Soil-boosting trial takes farm 'back to the future'
- Credit: James Beamish
A major Norfolk farming estate has planted grass and clover for grazing sheep on its arable fields in a trial to boost soil health.
The Holkham Estate, near Wells, is exploring new ways to extend its six-year crop rotation, to find alternatives to high-risk oilseed rape as a break crop, and to build the long-term resilience of its agricultural operation.
Rather than a traditional arable crop, a legume-based mixture of grasses and clovers has been planted on 60ha of land to "rejuvenate" the structure and biology of the soil, and boost the yields of the following crops.
Farm manager James Beamish said the idea harked back to the principles of the agricultural revolution which the estate pioneered 200 years ago.
"The key word in our farming system is rotation," he said. "This kind of rotation is what Holkham was built on in the 1800s, so it is 'back to the future' in some ways.
"Soil health is our mantra, and there is no doubt that a diverse mixed-species grass ley with a diversity of roots has benefits to the soil.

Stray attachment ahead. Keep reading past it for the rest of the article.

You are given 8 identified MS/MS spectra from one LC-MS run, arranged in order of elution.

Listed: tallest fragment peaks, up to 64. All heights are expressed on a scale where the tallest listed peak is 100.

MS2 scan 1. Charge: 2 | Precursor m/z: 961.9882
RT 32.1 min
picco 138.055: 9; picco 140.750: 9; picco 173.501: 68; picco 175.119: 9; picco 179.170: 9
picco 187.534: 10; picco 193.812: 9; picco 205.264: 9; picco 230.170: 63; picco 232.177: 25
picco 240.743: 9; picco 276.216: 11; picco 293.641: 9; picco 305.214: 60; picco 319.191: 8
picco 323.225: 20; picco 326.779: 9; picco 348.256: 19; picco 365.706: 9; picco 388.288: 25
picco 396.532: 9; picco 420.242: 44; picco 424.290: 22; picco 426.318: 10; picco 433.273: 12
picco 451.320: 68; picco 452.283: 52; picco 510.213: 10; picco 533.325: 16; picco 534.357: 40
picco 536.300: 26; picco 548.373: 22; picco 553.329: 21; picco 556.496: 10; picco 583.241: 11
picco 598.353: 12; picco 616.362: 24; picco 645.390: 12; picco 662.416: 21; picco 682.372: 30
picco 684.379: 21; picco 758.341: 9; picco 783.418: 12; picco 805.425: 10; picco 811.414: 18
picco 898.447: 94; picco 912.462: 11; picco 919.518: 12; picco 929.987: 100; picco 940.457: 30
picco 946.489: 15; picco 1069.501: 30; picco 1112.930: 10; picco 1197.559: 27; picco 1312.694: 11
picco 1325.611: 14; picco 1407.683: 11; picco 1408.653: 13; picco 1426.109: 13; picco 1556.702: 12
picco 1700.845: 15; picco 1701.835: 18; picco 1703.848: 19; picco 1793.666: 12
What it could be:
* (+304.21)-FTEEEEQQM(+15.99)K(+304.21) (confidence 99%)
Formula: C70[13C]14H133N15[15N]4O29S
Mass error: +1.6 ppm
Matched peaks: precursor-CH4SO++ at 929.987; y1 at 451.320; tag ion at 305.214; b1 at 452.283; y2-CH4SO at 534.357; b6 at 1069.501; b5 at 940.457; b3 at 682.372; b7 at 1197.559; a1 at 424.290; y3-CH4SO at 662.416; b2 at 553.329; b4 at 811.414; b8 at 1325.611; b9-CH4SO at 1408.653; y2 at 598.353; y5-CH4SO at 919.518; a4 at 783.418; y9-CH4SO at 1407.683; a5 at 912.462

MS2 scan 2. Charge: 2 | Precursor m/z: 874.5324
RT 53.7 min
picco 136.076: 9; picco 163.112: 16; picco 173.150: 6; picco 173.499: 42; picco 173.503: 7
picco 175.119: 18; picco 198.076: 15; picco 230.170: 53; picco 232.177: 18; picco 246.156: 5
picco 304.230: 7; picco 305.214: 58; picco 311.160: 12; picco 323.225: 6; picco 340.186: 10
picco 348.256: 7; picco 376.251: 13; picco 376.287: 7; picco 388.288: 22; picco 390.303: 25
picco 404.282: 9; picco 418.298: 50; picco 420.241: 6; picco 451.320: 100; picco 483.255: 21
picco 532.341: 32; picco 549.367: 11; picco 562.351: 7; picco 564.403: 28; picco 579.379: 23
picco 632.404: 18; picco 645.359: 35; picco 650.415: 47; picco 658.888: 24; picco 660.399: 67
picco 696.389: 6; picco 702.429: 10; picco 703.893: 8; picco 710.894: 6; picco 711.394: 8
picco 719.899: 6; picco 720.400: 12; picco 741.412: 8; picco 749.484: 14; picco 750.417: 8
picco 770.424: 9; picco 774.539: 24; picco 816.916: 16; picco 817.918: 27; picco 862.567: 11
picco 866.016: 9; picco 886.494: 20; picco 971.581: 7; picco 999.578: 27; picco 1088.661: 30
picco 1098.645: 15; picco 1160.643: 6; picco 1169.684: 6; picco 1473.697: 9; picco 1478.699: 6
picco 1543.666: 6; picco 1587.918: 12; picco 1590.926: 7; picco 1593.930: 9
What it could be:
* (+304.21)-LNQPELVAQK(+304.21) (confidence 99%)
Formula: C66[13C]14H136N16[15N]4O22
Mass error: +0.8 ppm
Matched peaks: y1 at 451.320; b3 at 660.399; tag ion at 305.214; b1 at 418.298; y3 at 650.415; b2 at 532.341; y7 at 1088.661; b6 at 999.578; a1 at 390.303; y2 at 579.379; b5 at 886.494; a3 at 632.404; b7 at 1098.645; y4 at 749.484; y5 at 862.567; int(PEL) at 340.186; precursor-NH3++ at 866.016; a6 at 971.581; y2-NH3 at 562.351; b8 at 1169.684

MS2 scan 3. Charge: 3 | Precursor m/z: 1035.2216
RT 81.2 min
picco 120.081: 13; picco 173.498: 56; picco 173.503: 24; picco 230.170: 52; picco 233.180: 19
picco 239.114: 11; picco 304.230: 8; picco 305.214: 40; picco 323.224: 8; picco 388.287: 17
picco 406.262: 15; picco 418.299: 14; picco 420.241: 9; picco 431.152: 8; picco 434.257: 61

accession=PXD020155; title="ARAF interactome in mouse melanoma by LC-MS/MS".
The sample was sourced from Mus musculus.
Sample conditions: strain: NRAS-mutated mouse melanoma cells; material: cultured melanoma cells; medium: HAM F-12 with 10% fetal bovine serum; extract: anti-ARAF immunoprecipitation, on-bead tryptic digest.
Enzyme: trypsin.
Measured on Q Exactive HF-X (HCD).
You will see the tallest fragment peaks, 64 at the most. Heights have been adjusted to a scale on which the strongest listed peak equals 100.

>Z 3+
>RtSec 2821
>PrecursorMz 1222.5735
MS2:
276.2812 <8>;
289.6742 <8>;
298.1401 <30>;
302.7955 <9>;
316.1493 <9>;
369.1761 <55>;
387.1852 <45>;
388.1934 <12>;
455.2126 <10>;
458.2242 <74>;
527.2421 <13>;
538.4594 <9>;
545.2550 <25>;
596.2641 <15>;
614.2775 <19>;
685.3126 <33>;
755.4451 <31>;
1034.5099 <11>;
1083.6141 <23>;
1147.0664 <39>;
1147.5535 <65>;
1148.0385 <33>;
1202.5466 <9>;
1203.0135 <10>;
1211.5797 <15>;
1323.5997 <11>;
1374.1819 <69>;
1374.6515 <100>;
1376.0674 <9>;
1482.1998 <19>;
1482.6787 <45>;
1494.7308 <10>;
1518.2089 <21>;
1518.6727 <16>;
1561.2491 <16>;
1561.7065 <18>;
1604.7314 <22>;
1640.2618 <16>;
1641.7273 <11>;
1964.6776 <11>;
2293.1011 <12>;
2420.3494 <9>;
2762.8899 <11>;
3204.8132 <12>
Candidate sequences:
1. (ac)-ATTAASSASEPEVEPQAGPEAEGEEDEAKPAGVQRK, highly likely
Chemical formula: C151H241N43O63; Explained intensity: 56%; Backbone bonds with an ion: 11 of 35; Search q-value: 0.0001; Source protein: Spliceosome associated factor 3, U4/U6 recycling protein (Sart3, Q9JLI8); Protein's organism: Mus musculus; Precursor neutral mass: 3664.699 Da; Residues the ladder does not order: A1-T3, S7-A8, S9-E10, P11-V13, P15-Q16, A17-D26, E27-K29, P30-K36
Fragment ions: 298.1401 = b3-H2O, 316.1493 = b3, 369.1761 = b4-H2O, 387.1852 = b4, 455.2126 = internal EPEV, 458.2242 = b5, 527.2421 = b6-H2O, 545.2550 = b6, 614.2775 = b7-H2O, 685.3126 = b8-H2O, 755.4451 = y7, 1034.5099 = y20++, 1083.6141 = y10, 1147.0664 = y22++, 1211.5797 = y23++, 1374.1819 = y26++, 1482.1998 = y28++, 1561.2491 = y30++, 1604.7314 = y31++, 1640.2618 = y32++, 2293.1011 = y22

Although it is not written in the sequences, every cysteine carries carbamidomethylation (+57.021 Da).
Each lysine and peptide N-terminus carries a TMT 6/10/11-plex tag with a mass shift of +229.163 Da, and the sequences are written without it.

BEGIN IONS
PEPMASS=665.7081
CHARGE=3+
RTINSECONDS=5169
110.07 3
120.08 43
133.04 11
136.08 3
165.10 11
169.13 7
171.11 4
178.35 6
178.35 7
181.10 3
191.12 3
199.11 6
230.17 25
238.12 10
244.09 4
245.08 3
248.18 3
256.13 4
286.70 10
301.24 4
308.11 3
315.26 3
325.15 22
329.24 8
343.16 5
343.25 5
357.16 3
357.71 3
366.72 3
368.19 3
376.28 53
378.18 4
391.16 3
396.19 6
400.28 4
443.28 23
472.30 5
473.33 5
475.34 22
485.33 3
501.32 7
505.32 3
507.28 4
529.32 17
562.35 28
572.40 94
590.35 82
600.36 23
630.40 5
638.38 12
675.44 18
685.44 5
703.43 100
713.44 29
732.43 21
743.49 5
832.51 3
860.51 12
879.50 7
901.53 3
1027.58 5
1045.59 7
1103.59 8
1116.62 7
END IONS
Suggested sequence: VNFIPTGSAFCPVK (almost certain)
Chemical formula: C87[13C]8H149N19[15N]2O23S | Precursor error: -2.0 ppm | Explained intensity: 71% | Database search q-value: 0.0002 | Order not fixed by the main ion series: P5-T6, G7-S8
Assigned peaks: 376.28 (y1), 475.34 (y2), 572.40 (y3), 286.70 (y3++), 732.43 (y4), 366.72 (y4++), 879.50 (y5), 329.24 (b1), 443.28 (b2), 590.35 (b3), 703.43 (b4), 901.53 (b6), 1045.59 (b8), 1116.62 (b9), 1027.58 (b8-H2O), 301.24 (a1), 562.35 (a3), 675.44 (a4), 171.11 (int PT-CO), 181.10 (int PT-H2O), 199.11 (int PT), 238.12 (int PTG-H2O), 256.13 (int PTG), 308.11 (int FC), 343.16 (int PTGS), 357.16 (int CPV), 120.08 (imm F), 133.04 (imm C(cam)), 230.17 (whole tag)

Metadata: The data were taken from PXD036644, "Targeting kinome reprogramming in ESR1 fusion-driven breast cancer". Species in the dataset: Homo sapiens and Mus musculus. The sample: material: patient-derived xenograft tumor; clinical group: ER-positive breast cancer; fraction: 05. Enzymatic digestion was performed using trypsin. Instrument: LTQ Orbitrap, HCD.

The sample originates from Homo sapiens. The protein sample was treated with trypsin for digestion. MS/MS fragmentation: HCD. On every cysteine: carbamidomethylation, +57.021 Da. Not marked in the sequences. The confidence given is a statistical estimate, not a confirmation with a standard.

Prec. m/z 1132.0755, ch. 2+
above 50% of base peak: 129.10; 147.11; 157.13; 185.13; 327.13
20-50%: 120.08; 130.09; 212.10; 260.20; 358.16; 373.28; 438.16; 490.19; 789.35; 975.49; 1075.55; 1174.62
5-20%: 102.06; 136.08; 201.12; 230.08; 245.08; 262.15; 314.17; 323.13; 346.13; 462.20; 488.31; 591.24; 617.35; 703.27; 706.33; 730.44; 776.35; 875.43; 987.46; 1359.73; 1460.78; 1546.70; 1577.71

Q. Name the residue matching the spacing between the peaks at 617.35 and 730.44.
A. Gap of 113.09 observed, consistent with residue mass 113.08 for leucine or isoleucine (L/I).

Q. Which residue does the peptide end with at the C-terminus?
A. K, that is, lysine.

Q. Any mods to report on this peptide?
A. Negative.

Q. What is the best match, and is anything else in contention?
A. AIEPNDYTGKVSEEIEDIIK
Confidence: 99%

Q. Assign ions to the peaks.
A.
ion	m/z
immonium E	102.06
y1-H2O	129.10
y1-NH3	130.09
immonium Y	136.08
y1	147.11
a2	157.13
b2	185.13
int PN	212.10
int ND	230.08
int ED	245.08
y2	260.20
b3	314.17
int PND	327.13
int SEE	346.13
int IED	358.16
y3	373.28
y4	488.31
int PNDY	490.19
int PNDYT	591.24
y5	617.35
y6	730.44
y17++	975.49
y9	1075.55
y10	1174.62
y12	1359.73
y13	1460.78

"We have got a very successful and viable potato business, but although potatoes can be detrimental to the rotation because of the intensity of the cultivations, it would be a big decision to take potatoes out of the rotation on an estate that is so well suited to them, and has invested a lot of money in water infrastructure.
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"So we want to keep potatoes in the rotation, and the clover leys come in as a healing process for the soil afterwards. It has a rejuvenating effect, improving the soil structure and building soil organic matter back up."
Meanwhile the estate's flock of 70 breeding ewes grew to 450 last year, and next spring the estate hopes to be lambing 600 ewes to help graze the clover leys, which are also harvested as winter forage for cattle.
Mr Beamish said while the one and two-year leys do not bring the same revenue as a high-value arable crop, they generate income from Countryside Stewardship payments and from the animals themselves. But their real value is to soil health and the resilience of the whole rotation.
"When you look at the other six years of the rotation and the uplift in yield, it balances itself out," he said. "We always take the long-term view and look at our gross margins over the whole rotation. It is a holistic look at keeping soil in the right condition."